Shredding documents is one of the best ways to protect yourself against identity theft and fraud. By shredding all documents that contain any personal information (including your address, telephone numbers and other, more sensitive data), you make it a lot harder for someone to find any sort of useful information to use against you.

Your best bet is a cross-cut shredder, which turns paper into confetti. Clever con artists can take strips from a strip-cut shredder (shredders that slice paper into long, thin strips) and put them back together. But once you've created confetti, it's impossible to put back together.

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Pay Your Bills Electronically

Paying bills electronically will eliminate some of the risk. If you pay your bills with a check through an unsecured mailbox, your personal financial information could be compromised or stolen before it gets to the intended recipient. But if you pay your bills online, you reduce the number of opportunities for your personal information to disappear. Paying your bills online also saves you time and the cost of buying stamps. Just make sure the Web site is a secure, encrypted environment. To make sure that a Web site is secure, look for a closed lock symbol in the bottom right of the screen, which means the site should be encrypted. Web addresses that begin with "https" also indicate secure sites, and if you click on the lock symbol, it should display the same "https" address.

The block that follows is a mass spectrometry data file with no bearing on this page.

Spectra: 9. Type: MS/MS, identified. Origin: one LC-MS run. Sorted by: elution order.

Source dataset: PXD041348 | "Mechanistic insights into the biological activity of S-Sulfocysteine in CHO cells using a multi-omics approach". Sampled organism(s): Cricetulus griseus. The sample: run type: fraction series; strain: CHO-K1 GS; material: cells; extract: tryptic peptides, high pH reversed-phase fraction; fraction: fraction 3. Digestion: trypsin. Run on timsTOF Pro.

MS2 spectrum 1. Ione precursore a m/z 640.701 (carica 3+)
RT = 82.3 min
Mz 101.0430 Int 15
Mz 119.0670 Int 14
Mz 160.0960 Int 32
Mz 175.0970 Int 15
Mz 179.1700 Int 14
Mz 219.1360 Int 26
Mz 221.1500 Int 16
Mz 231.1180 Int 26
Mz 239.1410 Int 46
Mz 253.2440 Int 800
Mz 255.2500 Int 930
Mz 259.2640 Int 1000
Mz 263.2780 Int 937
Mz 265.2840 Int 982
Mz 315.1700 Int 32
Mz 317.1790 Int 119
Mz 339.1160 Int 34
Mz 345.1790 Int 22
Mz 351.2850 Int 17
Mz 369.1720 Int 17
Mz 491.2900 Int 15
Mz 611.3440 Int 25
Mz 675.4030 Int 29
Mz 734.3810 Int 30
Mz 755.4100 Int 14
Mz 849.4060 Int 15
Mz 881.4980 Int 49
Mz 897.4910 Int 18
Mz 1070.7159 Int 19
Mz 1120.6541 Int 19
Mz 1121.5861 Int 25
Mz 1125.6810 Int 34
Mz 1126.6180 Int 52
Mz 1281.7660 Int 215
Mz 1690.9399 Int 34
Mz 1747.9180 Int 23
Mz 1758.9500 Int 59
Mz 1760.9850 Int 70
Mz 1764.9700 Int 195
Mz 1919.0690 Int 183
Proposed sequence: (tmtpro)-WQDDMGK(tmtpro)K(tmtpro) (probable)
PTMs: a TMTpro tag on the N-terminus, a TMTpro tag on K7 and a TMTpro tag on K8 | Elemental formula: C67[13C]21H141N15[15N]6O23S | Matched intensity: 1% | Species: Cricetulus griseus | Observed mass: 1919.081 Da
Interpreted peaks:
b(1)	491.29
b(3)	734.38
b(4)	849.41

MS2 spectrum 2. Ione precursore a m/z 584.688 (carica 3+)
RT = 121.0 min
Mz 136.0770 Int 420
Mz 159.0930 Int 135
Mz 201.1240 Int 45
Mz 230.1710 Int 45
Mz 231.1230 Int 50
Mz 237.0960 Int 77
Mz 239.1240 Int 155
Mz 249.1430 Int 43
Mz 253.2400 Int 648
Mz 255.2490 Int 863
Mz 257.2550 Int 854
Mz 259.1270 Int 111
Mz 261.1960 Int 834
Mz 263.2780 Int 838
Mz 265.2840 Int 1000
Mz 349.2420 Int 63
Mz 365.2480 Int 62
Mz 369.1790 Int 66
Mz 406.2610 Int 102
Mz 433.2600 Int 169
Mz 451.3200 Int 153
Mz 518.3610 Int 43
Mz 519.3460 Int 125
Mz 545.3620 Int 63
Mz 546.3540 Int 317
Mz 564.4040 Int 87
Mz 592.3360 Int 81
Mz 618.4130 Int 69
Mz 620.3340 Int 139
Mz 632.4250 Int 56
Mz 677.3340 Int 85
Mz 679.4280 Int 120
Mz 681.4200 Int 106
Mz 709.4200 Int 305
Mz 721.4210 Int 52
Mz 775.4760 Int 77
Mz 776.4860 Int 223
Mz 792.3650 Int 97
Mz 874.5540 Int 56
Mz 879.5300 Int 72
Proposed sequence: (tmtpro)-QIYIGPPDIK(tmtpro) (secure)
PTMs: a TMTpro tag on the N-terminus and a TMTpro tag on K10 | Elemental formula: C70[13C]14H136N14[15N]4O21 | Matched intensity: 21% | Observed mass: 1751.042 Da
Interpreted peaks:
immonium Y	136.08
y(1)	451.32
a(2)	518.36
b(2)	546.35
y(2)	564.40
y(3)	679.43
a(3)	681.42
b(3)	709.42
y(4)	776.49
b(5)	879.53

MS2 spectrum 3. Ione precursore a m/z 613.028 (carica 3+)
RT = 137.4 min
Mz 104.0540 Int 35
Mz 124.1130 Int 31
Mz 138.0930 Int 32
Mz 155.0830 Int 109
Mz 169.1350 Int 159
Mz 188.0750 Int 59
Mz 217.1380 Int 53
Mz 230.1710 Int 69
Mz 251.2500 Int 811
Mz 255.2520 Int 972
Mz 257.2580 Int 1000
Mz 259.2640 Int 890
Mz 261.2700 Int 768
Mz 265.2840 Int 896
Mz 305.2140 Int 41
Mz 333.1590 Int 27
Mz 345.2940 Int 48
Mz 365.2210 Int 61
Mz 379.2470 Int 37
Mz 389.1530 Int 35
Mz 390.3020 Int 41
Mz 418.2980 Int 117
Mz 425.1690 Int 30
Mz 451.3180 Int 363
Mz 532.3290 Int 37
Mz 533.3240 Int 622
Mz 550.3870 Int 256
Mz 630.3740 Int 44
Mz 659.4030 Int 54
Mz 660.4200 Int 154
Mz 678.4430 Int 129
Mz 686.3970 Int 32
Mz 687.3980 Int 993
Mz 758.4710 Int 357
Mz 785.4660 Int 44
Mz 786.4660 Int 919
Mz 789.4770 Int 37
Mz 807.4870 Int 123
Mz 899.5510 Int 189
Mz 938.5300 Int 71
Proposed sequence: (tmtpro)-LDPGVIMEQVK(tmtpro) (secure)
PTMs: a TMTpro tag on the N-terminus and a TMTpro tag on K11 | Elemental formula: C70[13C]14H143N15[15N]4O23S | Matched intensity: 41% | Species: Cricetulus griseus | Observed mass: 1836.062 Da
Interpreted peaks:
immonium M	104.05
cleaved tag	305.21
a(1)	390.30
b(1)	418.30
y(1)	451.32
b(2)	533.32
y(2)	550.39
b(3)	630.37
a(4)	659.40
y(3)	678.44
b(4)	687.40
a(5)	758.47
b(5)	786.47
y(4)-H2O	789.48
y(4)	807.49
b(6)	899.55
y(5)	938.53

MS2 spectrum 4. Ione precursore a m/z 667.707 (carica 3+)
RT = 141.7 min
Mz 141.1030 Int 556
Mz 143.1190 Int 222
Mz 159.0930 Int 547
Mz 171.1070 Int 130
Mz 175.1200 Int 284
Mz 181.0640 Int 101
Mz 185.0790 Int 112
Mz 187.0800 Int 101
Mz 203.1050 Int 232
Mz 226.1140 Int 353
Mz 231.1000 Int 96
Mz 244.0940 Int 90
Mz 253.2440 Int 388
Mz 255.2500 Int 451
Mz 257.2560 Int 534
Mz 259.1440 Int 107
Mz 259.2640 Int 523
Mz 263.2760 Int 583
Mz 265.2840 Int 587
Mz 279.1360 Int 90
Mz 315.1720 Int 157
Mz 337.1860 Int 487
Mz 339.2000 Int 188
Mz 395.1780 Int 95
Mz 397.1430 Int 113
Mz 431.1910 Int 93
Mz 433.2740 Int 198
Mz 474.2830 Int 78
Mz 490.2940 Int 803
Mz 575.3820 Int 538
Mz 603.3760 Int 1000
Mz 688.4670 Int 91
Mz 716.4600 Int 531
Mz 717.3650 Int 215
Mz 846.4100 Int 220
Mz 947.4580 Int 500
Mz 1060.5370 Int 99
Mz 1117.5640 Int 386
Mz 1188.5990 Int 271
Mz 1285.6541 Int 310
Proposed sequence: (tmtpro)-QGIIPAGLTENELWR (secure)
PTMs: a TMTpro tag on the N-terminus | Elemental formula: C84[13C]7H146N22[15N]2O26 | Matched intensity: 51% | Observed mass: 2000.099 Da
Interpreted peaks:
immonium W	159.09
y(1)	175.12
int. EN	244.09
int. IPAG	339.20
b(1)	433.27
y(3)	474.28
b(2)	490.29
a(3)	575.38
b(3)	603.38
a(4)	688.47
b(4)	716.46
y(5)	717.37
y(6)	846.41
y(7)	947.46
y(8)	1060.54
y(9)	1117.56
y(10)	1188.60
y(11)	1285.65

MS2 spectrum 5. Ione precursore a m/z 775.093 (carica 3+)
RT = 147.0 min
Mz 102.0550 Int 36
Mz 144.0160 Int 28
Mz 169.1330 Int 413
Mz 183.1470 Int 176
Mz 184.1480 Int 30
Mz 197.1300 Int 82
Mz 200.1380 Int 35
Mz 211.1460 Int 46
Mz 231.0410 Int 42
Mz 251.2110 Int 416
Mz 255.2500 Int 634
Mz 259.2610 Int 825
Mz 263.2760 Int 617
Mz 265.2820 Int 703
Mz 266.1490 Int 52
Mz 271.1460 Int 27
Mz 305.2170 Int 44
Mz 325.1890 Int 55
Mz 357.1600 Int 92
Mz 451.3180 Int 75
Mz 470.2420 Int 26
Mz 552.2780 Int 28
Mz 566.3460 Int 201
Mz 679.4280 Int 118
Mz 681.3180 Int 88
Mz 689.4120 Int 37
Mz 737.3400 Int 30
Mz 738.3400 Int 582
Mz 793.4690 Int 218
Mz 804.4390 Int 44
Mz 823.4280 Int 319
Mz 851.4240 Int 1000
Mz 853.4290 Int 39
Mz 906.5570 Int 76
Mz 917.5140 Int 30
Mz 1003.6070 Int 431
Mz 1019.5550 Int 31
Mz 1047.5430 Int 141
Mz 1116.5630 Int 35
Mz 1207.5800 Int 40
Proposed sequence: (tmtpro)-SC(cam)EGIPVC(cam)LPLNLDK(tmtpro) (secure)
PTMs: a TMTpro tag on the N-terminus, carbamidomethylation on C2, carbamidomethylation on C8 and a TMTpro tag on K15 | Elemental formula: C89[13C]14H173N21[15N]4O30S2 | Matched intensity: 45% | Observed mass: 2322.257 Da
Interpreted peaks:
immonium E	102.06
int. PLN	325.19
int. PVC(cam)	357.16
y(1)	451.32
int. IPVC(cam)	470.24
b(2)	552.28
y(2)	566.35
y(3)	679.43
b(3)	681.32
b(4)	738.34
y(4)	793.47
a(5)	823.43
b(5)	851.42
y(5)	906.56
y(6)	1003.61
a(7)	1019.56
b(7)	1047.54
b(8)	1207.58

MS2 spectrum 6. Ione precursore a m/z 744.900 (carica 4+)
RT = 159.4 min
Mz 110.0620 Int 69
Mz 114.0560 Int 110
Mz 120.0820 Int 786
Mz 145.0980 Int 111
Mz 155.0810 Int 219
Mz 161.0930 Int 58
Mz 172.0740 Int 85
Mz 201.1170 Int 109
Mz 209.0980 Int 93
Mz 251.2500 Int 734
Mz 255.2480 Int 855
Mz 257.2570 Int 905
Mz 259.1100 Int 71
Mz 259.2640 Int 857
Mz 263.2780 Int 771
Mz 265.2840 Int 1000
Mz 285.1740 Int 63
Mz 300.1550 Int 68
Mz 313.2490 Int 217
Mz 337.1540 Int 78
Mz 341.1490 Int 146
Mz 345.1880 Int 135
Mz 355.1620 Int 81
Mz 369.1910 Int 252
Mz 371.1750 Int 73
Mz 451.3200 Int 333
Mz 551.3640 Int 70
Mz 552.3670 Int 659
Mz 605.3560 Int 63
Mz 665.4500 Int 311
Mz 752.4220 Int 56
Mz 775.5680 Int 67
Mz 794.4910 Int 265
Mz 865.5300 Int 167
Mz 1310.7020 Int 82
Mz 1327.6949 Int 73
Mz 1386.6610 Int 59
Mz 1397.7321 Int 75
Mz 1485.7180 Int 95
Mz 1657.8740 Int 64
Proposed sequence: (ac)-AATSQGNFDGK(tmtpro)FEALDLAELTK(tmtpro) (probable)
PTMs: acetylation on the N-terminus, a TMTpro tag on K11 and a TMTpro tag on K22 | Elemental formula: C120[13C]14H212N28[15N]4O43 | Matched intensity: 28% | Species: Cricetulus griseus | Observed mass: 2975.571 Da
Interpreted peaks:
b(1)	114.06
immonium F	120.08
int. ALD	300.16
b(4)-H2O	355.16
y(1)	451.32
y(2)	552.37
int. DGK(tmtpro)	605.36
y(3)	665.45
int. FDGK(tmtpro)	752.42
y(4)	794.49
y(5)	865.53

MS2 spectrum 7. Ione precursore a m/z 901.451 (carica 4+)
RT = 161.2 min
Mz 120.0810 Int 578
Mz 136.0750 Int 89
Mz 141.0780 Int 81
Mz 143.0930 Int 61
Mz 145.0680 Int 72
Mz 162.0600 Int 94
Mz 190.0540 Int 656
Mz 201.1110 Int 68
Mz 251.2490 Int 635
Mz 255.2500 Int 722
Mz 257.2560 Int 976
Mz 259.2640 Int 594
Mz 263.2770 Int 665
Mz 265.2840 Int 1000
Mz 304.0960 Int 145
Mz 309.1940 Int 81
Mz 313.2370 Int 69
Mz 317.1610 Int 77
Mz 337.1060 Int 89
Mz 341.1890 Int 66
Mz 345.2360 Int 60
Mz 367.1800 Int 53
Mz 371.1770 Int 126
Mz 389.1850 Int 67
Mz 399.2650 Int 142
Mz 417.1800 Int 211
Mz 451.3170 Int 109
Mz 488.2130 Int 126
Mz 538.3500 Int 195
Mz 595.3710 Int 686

When it comes to making your credit card payment each month, you can use the card's electronic payment option. You'll get to choose the date on which your payment will be made and how much will be electronically withdrawn from your checking account.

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Passwords can be difficult to remember, especially if you have different passwords for different sites. But it is important to create "strong" passwords and not just use your birth date, your address or another easy password that a con artist can guess.

Strong passwords contain both letters and numbers, making them more difficult for thieves to guess. The strongest passwords include a combination of upper- and lowercase letters. Some security experts suggest putting numbers in the middle of the password instead of at the beginning or end.

Remember: The longer the password, the more secure it will be. When you create a password, make sure it is at least eight characters long.